The idea that it could depend on the situation whether validity is questioned or not has formerly been overlooked, perhaps because one always looked for a reductionist epistemology where the capacity called intuition is used exclusively at the last level of regression; in a pragmatist epistemology, to the contrary, intuition is used at every level in form of the not thematized tools. In classical systems, intuition was not simply conceived as a capacity; it was actually conceived as a capacity common to all human beings. “But the power of intuitively distinguishing intuitions from other cognitions has not prevented men from disputing very warmly as to which cognitions are intuitive”. Moreover, Peirce criticises strongly cartesian individualism (which has it that the individual has the capacity to find the truth). We could sum up this philosophy thus: we cannot reach definite truth, only provisional; significant progress is not made individually but only collectively; one cannot pretend that the history of thought did not take place and start from scratch, but every cognition is determined by a previous cognition (maybe by other individuals); one cannot uncover the ultimate foundation of our cognitions; rather, the fact that we sometimes reach a new level of insight, “deeper” than those thought of as fundamental before, merely indicates that there is no “deepest” level. The feeling that something is “intuitive” indicates a prejudice which can be philosophically criticised (even if this does not occur to us at the beginning).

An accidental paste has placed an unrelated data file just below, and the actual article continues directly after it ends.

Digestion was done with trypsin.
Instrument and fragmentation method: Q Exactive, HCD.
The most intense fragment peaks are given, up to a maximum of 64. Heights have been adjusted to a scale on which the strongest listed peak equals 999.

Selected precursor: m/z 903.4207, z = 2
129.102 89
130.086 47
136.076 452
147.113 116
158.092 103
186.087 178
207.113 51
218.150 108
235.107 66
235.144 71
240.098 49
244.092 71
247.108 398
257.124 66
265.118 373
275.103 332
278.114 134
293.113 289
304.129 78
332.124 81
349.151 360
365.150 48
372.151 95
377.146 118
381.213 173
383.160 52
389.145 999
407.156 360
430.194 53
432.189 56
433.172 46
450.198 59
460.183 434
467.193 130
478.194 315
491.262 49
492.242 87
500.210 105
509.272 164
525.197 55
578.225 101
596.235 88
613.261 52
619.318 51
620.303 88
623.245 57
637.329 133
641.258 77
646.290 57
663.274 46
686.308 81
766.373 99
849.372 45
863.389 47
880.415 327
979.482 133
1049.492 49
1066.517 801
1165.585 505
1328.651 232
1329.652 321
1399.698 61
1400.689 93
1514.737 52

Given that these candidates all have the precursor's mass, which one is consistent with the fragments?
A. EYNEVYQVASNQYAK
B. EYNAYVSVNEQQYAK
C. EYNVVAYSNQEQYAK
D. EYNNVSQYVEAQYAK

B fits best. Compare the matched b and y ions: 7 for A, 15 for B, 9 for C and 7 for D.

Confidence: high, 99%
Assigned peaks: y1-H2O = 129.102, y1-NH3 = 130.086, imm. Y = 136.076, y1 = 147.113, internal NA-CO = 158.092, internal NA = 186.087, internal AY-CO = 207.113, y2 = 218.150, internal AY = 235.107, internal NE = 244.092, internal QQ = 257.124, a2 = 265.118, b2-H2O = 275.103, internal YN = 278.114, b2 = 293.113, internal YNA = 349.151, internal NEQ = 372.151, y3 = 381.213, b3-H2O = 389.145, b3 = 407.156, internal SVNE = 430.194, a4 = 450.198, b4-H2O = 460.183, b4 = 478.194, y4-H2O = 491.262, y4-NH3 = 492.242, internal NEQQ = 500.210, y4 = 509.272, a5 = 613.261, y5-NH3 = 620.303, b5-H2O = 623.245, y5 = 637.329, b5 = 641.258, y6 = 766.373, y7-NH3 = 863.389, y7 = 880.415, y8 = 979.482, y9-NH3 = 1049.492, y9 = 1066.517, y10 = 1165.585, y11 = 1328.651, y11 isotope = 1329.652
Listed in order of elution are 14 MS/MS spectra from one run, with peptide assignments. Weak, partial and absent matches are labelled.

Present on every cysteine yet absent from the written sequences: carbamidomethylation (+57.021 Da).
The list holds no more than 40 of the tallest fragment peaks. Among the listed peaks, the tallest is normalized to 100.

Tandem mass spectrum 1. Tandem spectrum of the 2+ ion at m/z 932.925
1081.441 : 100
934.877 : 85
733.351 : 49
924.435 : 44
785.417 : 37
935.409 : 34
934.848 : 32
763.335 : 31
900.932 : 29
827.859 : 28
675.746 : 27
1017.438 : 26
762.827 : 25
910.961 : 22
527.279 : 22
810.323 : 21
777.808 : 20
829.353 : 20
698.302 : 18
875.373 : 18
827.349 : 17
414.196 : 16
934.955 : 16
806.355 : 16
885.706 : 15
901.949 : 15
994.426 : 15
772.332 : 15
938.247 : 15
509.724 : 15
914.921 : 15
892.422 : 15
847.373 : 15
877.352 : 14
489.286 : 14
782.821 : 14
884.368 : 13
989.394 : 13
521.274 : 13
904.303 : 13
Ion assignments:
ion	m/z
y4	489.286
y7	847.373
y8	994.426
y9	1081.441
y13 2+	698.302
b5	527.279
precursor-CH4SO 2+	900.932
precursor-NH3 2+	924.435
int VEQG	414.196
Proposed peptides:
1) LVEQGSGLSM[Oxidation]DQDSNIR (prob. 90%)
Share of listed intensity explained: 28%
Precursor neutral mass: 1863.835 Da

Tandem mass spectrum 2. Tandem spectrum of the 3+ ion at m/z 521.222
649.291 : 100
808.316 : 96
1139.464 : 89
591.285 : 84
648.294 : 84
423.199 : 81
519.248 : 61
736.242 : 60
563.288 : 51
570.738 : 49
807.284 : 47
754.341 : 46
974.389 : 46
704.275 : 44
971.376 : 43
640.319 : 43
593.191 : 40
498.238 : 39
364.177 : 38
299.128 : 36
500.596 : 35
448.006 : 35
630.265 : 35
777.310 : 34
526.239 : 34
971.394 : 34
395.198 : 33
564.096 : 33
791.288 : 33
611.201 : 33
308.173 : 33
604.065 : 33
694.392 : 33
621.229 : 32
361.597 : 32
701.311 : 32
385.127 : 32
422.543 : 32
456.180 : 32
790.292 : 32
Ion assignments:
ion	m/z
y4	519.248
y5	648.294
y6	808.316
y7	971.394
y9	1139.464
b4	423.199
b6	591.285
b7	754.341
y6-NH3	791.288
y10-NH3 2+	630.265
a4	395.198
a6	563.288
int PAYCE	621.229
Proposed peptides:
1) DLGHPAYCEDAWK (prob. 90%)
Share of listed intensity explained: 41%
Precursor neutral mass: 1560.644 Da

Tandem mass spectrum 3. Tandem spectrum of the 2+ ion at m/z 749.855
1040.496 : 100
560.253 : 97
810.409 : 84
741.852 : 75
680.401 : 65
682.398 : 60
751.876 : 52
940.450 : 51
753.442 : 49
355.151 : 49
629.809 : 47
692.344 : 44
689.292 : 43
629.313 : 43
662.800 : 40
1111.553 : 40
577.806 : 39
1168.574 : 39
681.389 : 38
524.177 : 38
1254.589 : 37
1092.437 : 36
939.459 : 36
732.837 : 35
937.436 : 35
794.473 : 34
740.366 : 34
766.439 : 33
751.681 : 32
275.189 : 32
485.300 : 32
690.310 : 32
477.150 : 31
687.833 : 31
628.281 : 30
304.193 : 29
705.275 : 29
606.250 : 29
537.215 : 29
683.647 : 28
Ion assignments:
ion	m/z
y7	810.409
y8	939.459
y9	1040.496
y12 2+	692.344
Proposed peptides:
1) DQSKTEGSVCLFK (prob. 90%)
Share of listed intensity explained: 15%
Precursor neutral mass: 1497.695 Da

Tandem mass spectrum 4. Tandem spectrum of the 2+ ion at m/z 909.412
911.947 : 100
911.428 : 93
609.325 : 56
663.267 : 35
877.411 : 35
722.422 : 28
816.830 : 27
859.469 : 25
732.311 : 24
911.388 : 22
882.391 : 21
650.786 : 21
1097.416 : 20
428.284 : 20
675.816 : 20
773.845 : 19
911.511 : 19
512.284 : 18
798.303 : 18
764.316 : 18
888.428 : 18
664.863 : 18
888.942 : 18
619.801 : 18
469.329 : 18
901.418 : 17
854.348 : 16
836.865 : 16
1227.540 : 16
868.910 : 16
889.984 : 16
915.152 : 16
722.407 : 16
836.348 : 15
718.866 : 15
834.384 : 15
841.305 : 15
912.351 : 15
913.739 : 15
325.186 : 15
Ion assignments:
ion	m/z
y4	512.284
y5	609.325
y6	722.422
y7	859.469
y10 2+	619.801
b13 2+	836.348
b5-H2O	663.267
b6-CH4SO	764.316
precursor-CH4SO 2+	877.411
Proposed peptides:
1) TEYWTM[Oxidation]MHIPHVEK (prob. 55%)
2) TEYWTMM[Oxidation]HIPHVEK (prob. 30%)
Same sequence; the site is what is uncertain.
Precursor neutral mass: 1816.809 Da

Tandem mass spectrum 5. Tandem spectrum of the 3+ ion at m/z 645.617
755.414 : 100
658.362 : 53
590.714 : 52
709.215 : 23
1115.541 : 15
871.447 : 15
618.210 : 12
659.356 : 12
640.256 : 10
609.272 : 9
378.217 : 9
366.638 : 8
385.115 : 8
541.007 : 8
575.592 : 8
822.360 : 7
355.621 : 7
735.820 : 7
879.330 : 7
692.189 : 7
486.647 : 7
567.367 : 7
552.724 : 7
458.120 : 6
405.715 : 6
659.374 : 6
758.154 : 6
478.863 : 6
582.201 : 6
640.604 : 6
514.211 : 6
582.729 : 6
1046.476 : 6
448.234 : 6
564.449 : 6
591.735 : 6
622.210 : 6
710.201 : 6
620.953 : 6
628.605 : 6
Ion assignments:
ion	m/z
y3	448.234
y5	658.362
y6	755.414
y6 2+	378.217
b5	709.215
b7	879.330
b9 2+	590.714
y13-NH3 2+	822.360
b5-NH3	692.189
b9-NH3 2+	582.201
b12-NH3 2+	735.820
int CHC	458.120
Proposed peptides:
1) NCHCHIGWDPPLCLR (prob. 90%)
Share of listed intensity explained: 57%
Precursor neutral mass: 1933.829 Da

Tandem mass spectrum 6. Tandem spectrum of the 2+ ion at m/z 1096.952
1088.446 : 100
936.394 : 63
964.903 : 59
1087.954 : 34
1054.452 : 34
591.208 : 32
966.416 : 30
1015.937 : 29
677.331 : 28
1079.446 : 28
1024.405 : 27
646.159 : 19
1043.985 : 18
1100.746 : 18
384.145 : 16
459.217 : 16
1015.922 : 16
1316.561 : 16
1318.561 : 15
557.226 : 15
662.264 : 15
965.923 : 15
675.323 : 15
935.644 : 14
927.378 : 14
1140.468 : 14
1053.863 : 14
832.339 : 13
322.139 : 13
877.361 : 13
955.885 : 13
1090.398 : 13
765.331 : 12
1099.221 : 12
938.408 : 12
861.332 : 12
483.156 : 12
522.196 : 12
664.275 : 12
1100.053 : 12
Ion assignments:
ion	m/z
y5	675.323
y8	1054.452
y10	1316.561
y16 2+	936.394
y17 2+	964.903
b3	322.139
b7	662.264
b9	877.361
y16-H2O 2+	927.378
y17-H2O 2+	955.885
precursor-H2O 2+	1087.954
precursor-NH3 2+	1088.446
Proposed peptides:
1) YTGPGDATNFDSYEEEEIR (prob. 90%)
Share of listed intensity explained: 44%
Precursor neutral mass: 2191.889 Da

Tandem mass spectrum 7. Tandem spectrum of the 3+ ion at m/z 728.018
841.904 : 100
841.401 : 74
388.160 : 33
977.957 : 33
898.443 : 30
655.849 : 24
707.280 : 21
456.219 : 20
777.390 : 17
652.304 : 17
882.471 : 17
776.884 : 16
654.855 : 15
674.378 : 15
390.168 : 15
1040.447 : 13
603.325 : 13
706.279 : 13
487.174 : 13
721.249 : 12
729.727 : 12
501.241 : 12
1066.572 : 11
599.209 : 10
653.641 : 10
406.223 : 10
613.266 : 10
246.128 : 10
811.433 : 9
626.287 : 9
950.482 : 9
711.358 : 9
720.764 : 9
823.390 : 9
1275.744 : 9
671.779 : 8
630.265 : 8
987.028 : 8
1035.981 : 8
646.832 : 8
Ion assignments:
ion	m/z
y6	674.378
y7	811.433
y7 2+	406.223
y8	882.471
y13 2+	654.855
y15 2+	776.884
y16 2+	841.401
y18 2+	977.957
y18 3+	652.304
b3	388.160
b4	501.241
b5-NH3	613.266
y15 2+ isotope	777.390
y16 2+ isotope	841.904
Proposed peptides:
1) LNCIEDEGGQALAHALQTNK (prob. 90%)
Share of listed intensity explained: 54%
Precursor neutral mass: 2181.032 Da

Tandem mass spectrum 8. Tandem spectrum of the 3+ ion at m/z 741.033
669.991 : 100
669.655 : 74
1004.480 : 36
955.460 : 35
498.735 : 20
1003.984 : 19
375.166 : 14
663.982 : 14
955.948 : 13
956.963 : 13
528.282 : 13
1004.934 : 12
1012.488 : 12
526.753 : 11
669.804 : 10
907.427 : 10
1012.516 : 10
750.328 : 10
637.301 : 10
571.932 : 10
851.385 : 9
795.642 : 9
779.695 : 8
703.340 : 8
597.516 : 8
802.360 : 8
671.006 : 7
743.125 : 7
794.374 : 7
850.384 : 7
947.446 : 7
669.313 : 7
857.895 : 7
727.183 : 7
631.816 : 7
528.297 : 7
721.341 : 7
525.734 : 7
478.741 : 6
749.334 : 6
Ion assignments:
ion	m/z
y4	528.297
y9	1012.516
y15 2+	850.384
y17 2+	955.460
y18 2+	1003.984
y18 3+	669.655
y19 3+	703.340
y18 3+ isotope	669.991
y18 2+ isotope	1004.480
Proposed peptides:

In our approach, intuitive use is collectively determined: it depends on the particular usage of the community of users whether validity criteria are or are not questioned in a given situation of language use. However, it is acknowledged that for example scientific communities develop usages making them communities of language users on their own. Hence, situations of language use are not only partitioned into those where it comes to the users’ mind to question validity criteria and those where it does not, but moreover this partition is specific to a particular community (actually, the community of language users is established partly through a peculiar partition; this is a definition of the term “community of language users”). The existence of different communities with different common senses can lead to the following situation: something is used intuitively by one group, not intuitively by another. In this case, discussions inside the discipline occur; one has to cope with competing common senses (which are therefore not really “common”). This constitutes a task for the historian.

# Reductionism of Numerical Complexity: A Wittgensteinian Excursion